Lives of the Anchoresses
The Rise of the Urban Recluse in Medieval EuropeUniversity of Pennsylvania Press The Middle Ages Series
In cities and towns across northern Europe in the twelfth and thirteenth centuries, a new type of religious woman took up authoritative positions in society, all the while living as public recluses in cells attached to the sides of churches. In Lives of the Anchoresses, Anneke Mulder-Bakker offers a new history of these women who chose to forsake the world but did not avoid it.
Unlike nuns, anchoresses maintained their ties to society and belonged to no formal religious order. From their solitary anchorholds in very public places, they acted as teachers and counselors and, in some cases, theological innovators for parishioners who would speak to them from the street, through small openings in the walls of their cells. Available at all hours, the anchoresses were ready to care for the community's faithful whenever needed.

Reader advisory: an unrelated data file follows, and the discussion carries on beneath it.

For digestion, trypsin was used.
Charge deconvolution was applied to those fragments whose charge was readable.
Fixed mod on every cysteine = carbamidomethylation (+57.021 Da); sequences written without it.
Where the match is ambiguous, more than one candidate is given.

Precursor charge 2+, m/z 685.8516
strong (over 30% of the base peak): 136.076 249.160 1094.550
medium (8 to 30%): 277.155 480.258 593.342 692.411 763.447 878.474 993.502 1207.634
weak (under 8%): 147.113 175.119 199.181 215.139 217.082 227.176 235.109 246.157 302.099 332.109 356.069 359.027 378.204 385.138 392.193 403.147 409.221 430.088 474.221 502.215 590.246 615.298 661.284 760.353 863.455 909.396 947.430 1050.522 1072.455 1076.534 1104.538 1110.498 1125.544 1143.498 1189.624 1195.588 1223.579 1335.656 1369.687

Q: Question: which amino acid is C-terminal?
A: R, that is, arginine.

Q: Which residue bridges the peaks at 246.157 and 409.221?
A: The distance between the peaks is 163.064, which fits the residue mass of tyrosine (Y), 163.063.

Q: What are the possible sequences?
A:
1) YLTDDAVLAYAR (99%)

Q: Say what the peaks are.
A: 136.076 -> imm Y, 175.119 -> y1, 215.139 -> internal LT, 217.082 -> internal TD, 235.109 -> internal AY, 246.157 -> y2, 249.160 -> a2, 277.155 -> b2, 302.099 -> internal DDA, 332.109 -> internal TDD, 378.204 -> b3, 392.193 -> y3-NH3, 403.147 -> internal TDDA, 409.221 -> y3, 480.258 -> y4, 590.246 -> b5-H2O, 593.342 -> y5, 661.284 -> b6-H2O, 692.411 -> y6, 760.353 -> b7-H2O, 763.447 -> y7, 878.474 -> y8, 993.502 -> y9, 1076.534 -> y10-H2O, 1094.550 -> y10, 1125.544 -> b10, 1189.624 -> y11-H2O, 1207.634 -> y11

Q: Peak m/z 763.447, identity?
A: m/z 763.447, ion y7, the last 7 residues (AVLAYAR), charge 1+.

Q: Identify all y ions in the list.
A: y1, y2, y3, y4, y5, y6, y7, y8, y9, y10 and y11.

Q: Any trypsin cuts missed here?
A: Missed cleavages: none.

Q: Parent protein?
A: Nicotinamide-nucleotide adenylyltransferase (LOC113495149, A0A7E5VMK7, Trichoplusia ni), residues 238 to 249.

Through careful biographical studies of five emblematic anchoresses, Mulder-Bakker reveals the details of these influential religious women. The life of the unnamed anchoress who was mother to Guibert of Nogent shows the anchoress's role as a spiritual guide in an oral culture. A study of Yvette of Huy shows the myriad possibilities open to one woman who eventually chose the life of an anchoress. The accounts of Juliana of Cornillon and Eve of St. Martin raise questions about the participation of religious women in theological discussions and their contributions to church liturgy. And the biographical study of Margaret the Lame of Magdeburg explores the anchoress's role as day-to-day religious instructor to the ordinary faithful.
1. Bees Without a King
2. The Mother of Guibert of Nogent: The Age of Discretion
3. Yvette of Huy: The Metamorphoses of a Woman
4. Juliana of Cornillon: Church Reform and the Corpus Christi Feast
5. Eve of St. Martin: The Faithful of Liège and the Church
6. Lame Margaret of Magdeburg and Her Lessons
7. Living Saints
List of Abbreviations
"We are blessed here with a study of rare insight and perception into the functioning of lay religious devotion in northwestern Europe and its interaction with institutionalized and learned clerical religion."—Speculum